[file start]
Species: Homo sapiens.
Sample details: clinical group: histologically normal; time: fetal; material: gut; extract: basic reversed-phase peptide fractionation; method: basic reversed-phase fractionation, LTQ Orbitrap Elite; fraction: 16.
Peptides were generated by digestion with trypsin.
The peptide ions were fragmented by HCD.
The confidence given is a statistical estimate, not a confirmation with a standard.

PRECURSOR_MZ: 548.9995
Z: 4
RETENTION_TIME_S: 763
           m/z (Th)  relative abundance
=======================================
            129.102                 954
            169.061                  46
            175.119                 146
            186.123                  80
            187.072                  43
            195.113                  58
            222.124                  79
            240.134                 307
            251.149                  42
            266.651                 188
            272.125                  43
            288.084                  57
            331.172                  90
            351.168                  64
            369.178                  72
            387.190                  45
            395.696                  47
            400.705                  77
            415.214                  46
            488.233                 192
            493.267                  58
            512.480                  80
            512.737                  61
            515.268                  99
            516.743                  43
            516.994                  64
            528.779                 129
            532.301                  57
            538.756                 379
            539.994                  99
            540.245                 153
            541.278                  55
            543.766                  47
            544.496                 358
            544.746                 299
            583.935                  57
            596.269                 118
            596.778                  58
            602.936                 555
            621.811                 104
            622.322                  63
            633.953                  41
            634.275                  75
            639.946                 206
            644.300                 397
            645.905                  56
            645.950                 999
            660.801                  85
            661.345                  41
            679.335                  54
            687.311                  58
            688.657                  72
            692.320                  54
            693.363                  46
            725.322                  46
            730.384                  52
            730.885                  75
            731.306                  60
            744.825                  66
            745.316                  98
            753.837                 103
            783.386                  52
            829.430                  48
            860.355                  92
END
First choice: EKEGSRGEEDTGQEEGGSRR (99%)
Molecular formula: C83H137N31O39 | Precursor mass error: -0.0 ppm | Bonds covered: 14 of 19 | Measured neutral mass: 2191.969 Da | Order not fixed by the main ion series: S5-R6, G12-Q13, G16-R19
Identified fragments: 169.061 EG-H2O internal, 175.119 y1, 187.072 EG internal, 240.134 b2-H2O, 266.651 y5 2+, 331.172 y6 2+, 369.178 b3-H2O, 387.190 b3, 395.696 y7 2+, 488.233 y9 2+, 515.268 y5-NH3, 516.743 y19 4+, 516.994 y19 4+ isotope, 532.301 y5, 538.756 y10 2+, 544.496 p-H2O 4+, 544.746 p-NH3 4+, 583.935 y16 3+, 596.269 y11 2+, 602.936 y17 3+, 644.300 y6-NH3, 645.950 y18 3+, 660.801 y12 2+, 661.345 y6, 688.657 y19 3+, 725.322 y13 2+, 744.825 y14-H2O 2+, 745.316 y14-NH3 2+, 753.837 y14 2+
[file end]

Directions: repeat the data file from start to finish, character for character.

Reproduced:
Species: Homo sapiens.
Sample details: clinical group: histologically normal; time: fetal; material: gut; extract: basic reversed-phase peptide fractionation; method: basic reversed-phase fractionation, LTQ Orbitrap Elite; fraction: 16.
Peptides were generated by digestion with trypsin.
The peptide ions were fragmented by HCD.
The confidence given is a statistical estimate, not a confirmation with a standard.

PRECURSOR_MZ: 548.9995
Z: 4
RETENTION_TIME_S: 763
           m/z (Th)  relative abundance
=======================================
            129.102                 954
            169.061                  46
            175.119                 146
            186.123                  80
            187.072                  43
            195.113                  58
            222.124                  79
            240.134                 307
            251.149                  42
            266.651                 188
            272.125                  43
            288.084                  57
            331.172                  90
            351.168                  64
            369.178                  72
            387.190                  45
            395.696                  47
            400.705                  77
            415.214                  46
            488.233                 192
            493.267                  58
            512.480                  80
            512.737                  61
            515.268                  99
            516.743                  43
            516.994                  64
            528.779                 129
            532.301                  57
            538.756                 379
            539.994                  99
            540.245                 153
            541.278                  55
            543.766                  47
            544.496                 358
            544.746                 299
            583.935                  57
            596.269                 118
            596.778                  58
            602.936                 555
            621.811                 104
            622.322                  63
            633.953                  41
            634.275                  75
            639.946                 206
            644.300                 397
            645.905                  56
            645.950                 999
            660.801                  85
            661.345                  41
            679.335                  54
            687.311                  58
            688.657                  72
            692.320                  54
            693.363                  46
            725.322                  46
            730.384                  52
            730.885                  75
            731.306                  60
            744.825                  66
            745.316                  98
            753.837                 103
            783.386                  52
            829.430                  48
            860.355                  92
END
First choice: EKEGSRGEEDTGQEEGGSRR (99%)
Molecular formula: C83H137N31O39 | Precursor mass error: -0.0 ppm | Bonds covered: 14 of 19 | Measured neutral mass: 2191.969 Da | Order not fixed by the main ion series: S5-R6, G12-Q13, G16-R19
Identified fragments: 169.061 EG-H2O internal, 175.119 y1, 187.072 EG internal, 240.134 b2-H2O, 266.651 y5 2+, 331.172 y6 2+, 369.178 b3-H2O, 387.190 b3, 395.696 y7 2+, 488.233 y9 2+, 515.268 y5-NH3, 516.743 y19 4+, 516.994 y19 4+ isotope, 532.301 y5, 538.756 y10 2+, 544.496 p-H2O 4+, 544.746 p-NH3 4+, 583.935 y16 3+, 596.269 y11 2+, 602.936 y17 3+, 644.300 y6-NH3, 645.950 y18 3+, 660.801 y12 2+, 661.345 y6, 688.657 y19 3+, 725.322 y13 2+, 744.825 y14-H2O 2+, 745.316 y14-NH3 2+, 753.837 y14 2+